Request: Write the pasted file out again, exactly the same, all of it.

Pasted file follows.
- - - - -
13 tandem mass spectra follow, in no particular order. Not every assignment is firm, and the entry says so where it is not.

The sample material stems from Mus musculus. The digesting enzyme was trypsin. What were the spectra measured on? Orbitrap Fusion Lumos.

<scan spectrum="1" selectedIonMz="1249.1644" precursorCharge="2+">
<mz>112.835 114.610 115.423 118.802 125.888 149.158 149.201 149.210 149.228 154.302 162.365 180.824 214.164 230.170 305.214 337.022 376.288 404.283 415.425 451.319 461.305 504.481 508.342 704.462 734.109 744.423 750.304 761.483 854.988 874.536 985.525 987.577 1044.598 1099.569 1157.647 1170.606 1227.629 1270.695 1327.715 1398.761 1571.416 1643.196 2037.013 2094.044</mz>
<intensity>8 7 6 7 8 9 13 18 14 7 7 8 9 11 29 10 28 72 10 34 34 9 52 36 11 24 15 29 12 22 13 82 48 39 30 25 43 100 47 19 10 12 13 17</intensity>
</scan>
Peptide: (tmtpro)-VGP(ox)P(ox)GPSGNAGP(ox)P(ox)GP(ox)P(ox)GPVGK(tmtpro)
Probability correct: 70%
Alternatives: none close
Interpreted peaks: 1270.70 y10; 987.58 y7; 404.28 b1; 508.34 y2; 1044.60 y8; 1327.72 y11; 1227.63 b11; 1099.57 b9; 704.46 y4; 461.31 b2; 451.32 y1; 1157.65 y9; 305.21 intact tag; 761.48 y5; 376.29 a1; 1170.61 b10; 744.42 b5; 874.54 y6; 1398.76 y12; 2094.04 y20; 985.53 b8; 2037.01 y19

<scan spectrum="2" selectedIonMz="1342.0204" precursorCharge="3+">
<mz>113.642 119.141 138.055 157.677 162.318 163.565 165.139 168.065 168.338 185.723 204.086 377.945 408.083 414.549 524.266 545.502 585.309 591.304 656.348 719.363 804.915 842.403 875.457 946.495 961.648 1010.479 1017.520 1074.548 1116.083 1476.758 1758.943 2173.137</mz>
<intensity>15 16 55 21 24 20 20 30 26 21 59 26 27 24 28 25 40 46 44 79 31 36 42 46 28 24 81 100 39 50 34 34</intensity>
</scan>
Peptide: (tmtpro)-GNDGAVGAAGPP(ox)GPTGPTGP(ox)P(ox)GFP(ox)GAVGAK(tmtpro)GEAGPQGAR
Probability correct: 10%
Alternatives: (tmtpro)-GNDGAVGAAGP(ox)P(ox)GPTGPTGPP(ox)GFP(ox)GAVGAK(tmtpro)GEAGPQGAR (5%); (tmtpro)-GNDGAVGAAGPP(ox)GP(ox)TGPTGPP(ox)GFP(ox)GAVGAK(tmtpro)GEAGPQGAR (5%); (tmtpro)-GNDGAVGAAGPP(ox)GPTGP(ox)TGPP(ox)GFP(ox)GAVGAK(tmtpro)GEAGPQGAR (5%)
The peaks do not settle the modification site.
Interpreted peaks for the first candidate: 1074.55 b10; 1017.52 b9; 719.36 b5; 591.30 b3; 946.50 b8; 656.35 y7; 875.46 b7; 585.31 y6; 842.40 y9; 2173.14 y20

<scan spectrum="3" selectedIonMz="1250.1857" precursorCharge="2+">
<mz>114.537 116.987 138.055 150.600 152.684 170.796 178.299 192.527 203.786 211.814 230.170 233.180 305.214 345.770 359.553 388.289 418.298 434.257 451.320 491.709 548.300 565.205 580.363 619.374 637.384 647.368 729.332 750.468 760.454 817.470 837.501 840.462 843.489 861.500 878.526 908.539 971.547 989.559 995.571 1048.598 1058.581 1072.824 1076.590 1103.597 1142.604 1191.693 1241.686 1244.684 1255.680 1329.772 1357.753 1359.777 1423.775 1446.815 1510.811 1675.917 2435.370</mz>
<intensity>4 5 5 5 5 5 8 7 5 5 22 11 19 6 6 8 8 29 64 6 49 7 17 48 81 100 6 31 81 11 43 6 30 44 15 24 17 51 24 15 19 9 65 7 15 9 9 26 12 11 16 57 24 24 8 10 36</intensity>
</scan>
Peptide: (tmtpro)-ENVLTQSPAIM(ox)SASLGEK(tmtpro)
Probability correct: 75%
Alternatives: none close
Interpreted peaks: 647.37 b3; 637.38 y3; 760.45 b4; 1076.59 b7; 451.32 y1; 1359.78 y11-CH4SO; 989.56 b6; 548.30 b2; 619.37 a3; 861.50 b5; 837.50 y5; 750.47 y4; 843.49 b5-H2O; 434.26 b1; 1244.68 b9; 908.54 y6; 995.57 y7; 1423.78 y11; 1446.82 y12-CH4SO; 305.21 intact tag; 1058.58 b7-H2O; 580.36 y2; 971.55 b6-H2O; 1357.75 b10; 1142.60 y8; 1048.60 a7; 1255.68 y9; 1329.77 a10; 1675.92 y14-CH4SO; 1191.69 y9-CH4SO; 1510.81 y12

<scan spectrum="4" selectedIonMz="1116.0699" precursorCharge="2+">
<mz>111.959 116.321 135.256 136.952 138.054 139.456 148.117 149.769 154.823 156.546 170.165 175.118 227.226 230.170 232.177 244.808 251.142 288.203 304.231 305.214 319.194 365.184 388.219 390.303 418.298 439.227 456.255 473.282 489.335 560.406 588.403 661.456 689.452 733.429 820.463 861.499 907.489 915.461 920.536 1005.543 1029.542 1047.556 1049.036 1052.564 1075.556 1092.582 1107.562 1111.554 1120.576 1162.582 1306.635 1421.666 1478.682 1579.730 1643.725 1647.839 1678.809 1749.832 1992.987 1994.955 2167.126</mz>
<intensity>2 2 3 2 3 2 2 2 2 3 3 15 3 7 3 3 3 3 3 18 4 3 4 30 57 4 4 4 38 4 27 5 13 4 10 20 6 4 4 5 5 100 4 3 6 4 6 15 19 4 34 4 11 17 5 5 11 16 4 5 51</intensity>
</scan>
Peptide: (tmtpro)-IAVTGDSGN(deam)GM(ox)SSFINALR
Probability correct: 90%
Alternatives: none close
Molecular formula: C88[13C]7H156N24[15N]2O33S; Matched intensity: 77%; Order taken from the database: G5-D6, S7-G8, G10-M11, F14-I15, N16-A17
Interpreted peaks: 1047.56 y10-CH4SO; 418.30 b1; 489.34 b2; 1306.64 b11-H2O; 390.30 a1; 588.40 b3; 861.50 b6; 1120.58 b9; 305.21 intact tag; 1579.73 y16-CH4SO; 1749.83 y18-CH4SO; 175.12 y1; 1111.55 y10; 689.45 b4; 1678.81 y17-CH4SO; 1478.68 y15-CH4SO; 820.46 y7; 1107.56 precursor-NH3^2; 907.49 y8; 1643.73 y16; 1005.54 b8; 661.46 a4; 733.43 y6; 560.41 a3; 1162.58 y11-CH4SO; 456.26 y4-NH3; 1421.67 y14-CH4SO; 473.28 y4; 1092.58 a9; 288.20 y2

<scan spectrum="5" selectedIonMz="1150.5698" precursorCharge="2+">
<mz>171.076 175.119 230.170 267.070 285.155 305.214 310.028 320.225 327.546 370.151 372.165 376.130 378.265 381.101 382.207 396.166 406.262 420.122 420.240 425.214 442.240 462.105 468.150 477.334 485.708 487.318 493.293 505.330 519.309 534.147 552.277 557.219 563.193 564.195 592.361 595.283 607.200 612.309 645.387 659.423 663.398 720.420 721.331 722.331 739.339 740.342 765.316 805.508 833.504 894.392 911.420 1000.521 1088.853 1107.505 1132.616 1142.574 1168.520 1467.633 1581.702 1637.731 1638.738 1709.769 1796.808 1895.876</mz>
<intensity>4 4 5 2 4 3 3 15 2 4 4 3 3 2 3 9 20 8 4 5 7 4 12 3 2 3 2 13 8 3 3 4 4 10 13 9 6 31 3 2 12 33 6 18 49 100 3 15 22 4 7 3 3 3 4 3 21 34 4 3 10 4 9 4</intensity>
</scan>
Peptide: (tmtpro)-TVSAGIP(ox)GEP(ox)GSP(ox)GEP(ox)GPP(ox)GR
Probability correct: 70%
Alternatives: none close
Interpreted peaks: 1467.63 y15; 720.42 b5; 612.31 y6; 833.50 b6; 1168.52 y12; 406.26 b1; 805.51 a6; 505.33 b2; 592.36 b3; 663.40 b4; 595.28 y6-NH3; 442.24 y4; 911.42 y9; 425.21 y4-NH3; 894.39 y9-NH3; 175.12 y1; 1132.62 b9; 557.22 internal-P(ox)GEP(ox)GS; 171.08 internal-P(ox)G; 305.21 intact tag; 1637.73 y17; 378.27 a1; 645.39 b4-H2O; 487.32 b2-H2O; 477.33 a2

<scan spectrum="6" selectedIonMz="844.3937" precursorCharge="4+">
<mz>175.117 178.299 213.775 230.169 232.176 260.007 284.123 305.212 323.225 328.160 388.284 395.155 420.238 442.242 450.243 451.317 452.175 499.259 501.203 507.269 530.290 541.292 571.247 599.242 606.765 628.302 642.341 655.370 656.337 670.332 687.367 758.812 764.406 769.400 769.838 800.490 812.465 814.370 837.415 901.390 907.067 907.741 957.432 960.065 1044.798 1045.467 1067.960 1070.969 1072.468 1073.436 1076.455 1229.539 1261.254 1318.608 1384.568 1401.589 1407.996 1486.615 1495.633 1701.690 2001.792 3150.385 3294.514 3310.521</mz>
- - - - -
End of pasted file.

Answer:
13 tandem mass spectra follow, in no particular order. Not every assignment is firm, and the entry says so where it is not.

The sample material stems from Mus musculus. The digesting enzyme was trypsin. What were the spectra measured on? Orbitrap Fusion Lumos.

<scan spectrum="1" selectedIonMz="1249.1644" precursorCharge="2+">
<mz>112.835 114.610 115.423 118.802 125.888 149.158 149.201 149.210 149.228 154.302 162.365 180.824 214.164 230.170 305.214 337.022 376.288 404.283 415.425 451.319 461.305 504.481 508.342 704.462 734.109 744.423 750.304 761.483 854.988 874.536 985.525 987.577 1044.598 1099.569 1157.647 1170.606 1227.629 1270.695 1327.715 1398.761 1571.416 1643.196 2037.013 2094.044</mz>
<intensity>8 7 6 7 8 9 13 18 14 7 7 8 9 11 29 10 28 72 10 34 34 9 52 36 11 24 15 29 12 22 13 82 48 39 30 25 43 100 47 19 10 12 13 17</intensity>
</scan>
Peptide: (tmtpro)-VGP(ox)P(ox)GPSGNAGP(ox)P(ox)GP(ox)P(ox)GPVGK(tmtpro)
Probability correct: 70%
Alternatives: none close
Interpreted peaks: 1270.70 y10; 987.58 y7; 404.28 b1; 508.34 y2; 1044.60 y8; 1327.72 y11; 1227.63 b11; 1099.57 b9; 704.46 y4; 461.31 b2; 451.32 y1; 1157.65 y9; 305.21 intact tag; 761.48 y5; 376.29 a1; 1170.61 b10; 744.42 b5; 874.54 y6; 1398.76 y12; 2094.04 y20; 985.53 b8; 2037.01 y19

<scan spectrum="2" selectedIonMz="1342.0204" precursorCharge="3+">
<mz>113.642 119.141 138.055 157.677 162.318 163.565 165.139 168.065 168.338 185.723 204.086 377.945 408.083 414.549 524.266 545.502 585.309 591.304 656.348 719.363 804.915 842.403 875.457 946.495 961.648 1010.479 1017.520 1074.548 1116.083 1476.758 1758.943 2173.137</mz>
<intensity>15 16 55 21 24 20 20 30 26 21 59 26 27 24 28 25 40 46 44 79 31 36 42 46 28 24 81 100 39 50 34 34</intensity>
</scan>
Peptide: (tmtpro)-GNDGAVGAAGPP(ox)GPTGPTGP(ox)P(ox)GFP(ox)GAVGAK(tmtpro)GEAGPQGAR
Probability correct: 10%
Alternatives: (tmtpro)-GNDGAVGAAGP(ox)P(ox)GPTGPTGPP(ox)GFP(ox)GAVGAK(tmtpro)GEAGPQGAR (5%); (tmtpro)-GNDGAVGAAGPP(ox)GP(ox)TGPTGPP(ox)GFP(ox)GAVGAK(tmtpro)GEAGPQGAR (5%); (tmtpro)-GNDGAVGAAGPP(ox)GPTGP(ox)TGPP(ox)GFP(ox)GAVGAK(tmtpro)GEAGPQGAR (5%)
The peaks do not settle the modification site.
Interpreted peaks for the first candidate: 1074.55 b10; 1017.52 b9; 719.36 b5; 591.30 b3; 946.50 b8; 656.35 y7; 875.46 b7; 585.31 y6; 842.40 y9; 2173.14 y20

<scan spectrum="3" selectedIonMz="1250.1857" precursorCharge="2+">
<mz>114.537 116.987 138.055 150.600 152.684 170.796 178.299 192.527 203.786 211.814 230.170 233.180 305.214 345.770 359.553 388.289 418.298 434.257 451.320 491.709 548.300 565.205 580.363 619.374 637.384 647.368 729.332 750.468 760.454 817.470 837.501 840.462 843.489 861.500 878.526 908.539 971.547 989.559 995.571 1048.598 1058.581 1072.824 1076.590 1103.597 1142.604 1191.693 1241.686 1244.684 1255.680 1329.772 1357.753 1359.777 1423.775 1446.815 1510.811 1675.917 2435.370</mz>
<intensity>4 5 5 5 5 5 8 7 5 5 22 11 19 6 6 8 8 29 64 6 49 7 17 48 81 100 6 31 81 11 43 6 30 44 15 24 17 51 24 15 19 9 65 7 15 9 9 26 12 11 16 57 24 24 8 10 36</intensity>
</scan>
Peptide: (tmtpro)-ENVLTQSPAIM(ox)SASLGEK(tmtpro)
Probability correct: 75%
Alternatives: none close
Interpreted peaks: 647.37 b3; 637.38 y3; 760.45 b4; 1076.59 b7; 451.32 y1; 1359.78 y11-CH4SO; 989.56 b6; 548.30 b2; 619.37 a3; 861.50 b5; 837.50 y5; 750.47 y4; 843.49 b5-H2O; 434.26 b1; 1244.68 b9; 908.54 y6; 995.57 y7; 1423.78 y11; 1446.82 y12-CH4SO; 305.21 intact tag; 1058.58 b7-H2O; 580.36 y2; 971.55 b6-H2O; 1357.75 b10; 1142.60 y8; 1048.60 a7; 1255.68 y9; 1329.77 a10; 1675.92 y14-CH4SO; 1191.69 y9-CH4SO; 1510.81 y12

<scan spectrum="4" selectedIonMz="1116.0699" precursorCharge="2+">
<mz>111.959 116.321 135.256 136.952 138.054 139.456 148.117 149.769 154.823 156.546 170.165 175.118 227.226 230.170 232.177 244.808 251.142 288.203 304.231 305.214 319.194 365.184 388.219 390.303 418.298 439.227 456.255 473.282 489.335 560.406 588.403 661.456 689.452 733.429 820.463 861.499 907.489 915.461 920.536 1005.543 1029.542 1047.556 1049.036 1052.564 1075.556 1092.582 1107.562 1111.554 1120.576 1162.582 1306.635 1421.666 1478.682 1579.730 1643.725 1647.839 1678.809 1749.832 1992.987 1994.955 2167.126</mz>
<intensity>2 2 3 2 3 2 2 2 2 3 3 15 3 7 3 3 3 3 3 18 4 3 4 30 57 4 4 4 38 4 27 5 13 4 10 20 6 4 4 5 5 100 4 3 6 4 6 15 19 4 34 4 11 17 5 5 11 16 4 5 51</intensity>
</scan>
Peptide: (tmtpro)-IAVTGDSGN(deam)GM(ox)SSFINALR
Probability correct: 90%
Alternatives: none close
Molecular formula: C88[13C]7H156N24[15N]2O33S; Matched intensity: 77%; Order taken from the database: G5-D6, S7-G8, G10-M11, F14-I15, N16-A17
Interpreted peaks: 1047.56 y10-CH4SO; 418.30 b1; 489.34 b2; 1306.64 b11-H2O; 390.30 a1; 588.40 b3; 861.50 b6; 1120.58 b9; 305.21 intact tag; 1579.73 y16-CH4SO; 1749.83 y18-CH4SO; 175.12 y1; 1111.55 y10; 689.45 b4; 1678.81 y17-CH4SO; 1478.68 y15-CH4SO; 820.46 y7; 1107.56 precursor-NH3^2; 907.49 y8; 1643.73 y16; 1005.54 b8; 661.46 a4; 733.43 y6; 560.41 a3; 1162.58 y11-CH4SO; 456.26 y4-NH3; 1421.67 y14-CH4SO; 473.28 y4; 1092.58 a9; 288.20 y2

<scan spectrum="5" selectedIonMz="1150.5698" precursorCharge="2+">
<mz>171.076 175.119 230.170 267.070 285.155 305.214 310.028 320.225 327.546 370.151 372.165 376.130 378.265 381.101 382.207 396.166 406.262 420.122 420.240 425.214 442.240 462.105 468.150 477.334 485.708 487.318 493.293 505.330 519.309 534.147 552.277 557.219 563.193 564.195 592.361 595.283 607.200 612.309 645.387 659.423 663.398 720.420 721.331 722.331 739.339 740.342 765.316 805.508 833.504 894.392 911.420 1000.521 1088.853 1107.505 1132.616 1142.574 1168.520 1467.633 1581.702 1637.731 1638.738 1709.769 1796.808 1895.876</mz>
<intensity>4 4 5 2 4 3 3 15 2 4 4 3 3 2 3 9 20 8 4 5 7 4 12 3 2 3 2 13 8 3 3 4 4 10 13 9 6 31 3 2 12 33 6 18 49 100 3 15 22 4 7 3 3 3 4 3 21 34 4 3 10 4 9 4</intensity>
</scan>
Peptide: (tmtpro)-TVSAGIP(ox)GEP(ox)GSP(ox)GEP(ox)GPP(ox)GR
Probability correct: 70%
Alternatives: none close
Interpreted peaks: 1467.63 y15; 720.42 b5; 612.31 y6; 833.50 b6; 1168.52 y12; 406.26 b1; 805.51 a6; 505.33 b2; 592.36 b3; 663.40 b4; 595.28 y6-NH3; 442.24 y4; 911.42 y9; 425.21 y4-NH3; 894.39 y9-NH3; 175.12 y1; 1132.62 b9; 557.22 internal-P(ox)GEP(ox)GS; 171.08 internal-P(ox)G; 305.21 intact tag; 1637.73 y17; 378.27 a1; 645.39 b4-H2O; 487.32 b2-H2O; 477.33 a2

<scan spectrum="6" selectedIonMz="844.3937" precursorCharge="4+">
<mz>175.117 178.299 213.775 230.169 232.176 260.007 284.123 305.212 323.225 328.160 388.284 395.155 420.238 442.242 450.243 451.317 452.175 499.259 501.203 507.269 530.290 541.292 571.247 599.242 606.765 628.302 642.341 655.370 656.337 670.332 687.367 758.812 764.406 769.400 769.838 800.490 812.465 814.370 837.415 901.390 907.067 907.741 957.432 960.065 1044.798 1045.467 1067.960 1070.969 1072.468 1073.436 1076.455 1229.539 1261.254 1318.608 1384.568 1401.589 1407.996 1486.615 1495.633 1701.690 2001.792 3150.385 3294.514 3310.521</mz>